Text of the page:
Tarakasura Review: An unconvincing narrative for an out-of-the-box story
Despite the novel attempt by the director and the competent performance by the lead, Vybhav, the loosely bound story fails to make a lasting impression
With his last film, Rathavaara, which focused on transgender people, director Chandrashekar Bandiyappa displayed tact in his understanding of a minority community. His ability to keep away from run-of-the-mill subjects is what makes him stand out as a filmmaker. However, with Tarakasura, though he digs deep into the community of soothsayers, Chandrashekar seems to falter. The loosely bound story fails to make a lasting impression.
Cast: Vybhav, Manvitha Harish, Danny Sapani
Director: Chandrashekar Bandiyappa
Carbon (Vybhav) works as an accountant in a garment factory, and stays with his colleague (Sadhu Kokila). While Carbon wants to lead a normal life, Kalinga (Danny Sapani) lures him into a business involving rice pullers (metal objects which attract rice grains). Even as he tries to distance himself, his past is explored where it is revealed that his roots belong to the soothsayer community. In parallel runs a cliched love story which haunts him.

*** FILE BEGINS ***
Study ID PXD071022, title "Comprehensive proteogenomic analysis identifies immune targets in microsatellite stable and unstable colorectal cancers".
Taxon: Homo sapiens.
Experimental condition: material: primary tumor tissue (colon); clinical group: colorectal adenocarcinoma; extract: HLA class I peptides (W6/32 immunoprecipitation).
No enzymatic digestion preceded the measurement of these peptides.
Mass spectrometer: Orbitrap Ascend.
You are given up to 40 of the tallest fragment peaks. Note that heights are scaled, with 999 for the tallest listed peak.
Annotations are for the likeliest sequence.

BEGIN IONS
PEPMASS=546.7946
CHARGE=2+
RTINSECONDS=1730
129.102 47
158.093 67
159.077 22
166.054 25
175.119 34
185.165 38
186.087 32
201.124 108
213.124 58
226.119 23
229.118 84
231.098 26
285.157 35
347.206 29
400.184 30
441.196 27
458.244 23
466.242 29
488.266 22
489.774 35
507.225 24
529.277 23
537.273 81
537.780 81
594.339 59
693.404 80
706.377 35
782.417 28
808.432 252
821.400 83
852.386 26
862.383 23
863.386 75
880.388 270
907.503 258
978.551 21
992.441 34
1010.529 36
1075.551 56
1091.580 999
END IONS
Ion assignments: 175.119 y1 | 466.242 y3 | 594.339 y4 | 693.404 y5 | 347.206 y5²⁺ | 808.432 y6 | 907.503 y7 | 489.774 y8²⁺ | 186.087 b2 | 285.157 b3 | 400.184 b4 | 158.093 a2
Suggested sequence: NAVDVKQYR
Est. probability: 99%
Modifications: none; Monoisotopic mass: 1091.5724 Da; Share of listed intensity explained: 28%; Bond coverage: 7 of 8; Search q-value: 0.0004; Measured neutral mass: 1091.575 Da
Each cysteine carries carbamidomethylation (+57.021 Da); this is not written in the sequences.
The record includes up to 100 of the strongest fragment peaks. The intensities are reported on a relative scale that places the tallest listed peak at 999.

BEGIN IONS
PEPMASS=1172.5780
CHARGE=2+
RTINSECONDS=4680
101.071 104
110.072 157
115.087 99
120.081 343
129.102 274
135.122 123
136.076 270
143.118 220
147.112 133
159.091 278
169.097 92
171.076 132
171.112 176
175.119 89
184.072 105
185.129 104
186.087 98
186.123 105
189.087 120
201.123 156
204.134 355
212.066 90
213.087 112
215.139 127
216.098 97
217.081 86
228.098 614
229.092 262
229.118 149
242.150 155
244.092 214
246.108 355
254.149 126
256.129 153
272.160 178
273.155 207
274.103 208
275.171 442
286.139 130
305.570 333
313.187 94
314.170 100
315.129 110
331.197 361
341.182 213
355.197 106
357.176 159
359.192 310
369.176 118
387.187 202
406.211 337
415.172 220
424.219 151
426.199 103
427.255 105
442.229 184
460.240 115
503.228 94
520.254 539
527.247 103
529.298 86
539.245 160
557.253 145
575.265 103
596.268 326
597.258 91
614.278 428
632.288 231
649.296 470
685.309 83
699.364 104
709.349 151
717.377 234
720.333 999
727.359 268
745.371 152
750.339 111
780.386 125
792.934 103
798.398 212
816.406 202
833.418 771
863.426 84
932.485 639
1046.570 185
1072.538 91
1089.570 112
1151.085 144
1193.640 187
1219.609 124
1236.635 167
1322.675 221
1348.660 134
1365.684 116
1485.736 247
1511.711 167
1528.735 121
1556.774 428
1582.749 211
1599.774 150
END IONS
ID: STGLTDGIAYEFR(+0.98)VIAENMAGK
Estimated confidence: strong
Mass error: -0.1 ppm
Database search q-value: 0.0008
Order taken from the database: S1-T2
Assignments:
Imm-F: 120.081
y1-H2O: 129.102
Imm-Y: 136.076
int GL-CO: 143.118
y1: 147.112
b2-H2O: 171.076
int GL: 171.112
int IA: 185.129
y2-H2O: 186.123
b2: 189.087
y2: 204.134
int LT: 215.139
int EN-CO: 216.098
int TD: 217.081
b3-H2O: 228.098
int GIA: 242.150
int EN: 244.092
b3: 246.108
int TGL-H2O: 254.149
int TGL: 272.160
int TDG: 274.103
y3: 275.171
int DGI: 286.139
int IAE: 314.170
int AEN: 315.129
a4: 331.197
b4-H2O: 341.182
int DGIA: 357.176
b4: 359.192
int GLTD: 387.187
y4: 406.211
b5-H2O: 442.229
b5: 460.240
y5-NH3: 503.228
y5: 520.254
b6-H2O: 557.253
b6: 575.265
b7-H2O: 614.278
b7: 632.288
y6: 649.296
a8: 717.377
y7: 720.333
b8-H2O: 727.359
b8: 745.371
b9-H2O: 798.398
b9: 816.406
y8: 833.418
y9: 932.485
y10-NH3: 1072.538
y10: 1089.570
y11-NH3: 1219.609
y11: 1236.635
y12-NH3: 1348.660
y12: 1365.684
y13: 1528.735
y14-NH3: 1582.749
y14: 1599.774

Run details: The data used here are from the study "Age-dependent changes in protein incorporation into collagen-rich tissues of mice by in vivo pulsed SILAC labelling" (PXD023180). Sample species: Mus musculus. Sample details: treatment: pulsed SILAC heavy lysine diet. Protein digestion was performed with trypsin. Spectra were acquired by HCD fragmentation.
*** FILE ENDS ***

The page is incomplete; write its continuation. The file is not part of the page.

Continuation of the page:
Although Chandrashekar attempts to handle a new subject involving a new face, Vybhav, he dilutes his efforts with an unconvincing narrative. His tries to highlight the lives of a community going extinct, but fails to attract the audience.
Vybhav is a promising actor who pulls-off three shades of his character. Manvitha Harish, though the soul of the story, has very little to showcase as a heroine, while Sadhu Kokila is given a little too much screen space. British actor Danny Sapani is disappointing.
With a couple of medleys, some of which have been topping charts, the music director, Dharma Vish has concentrated on the background score, which comes with a lot of variations and blends in with the situations. Certain sequences picturised by cinematographer Kumar Gowda enhance the storyline, especially when it comes to capturing the traditions of the soothsayers’ community.
The director’s attempt with a new subject should be applauded, and Vybhav’s effort appreciated. However, Taarakasura leaves too many unconvincing episodes for the audience to give it more than a wavering thumbs up.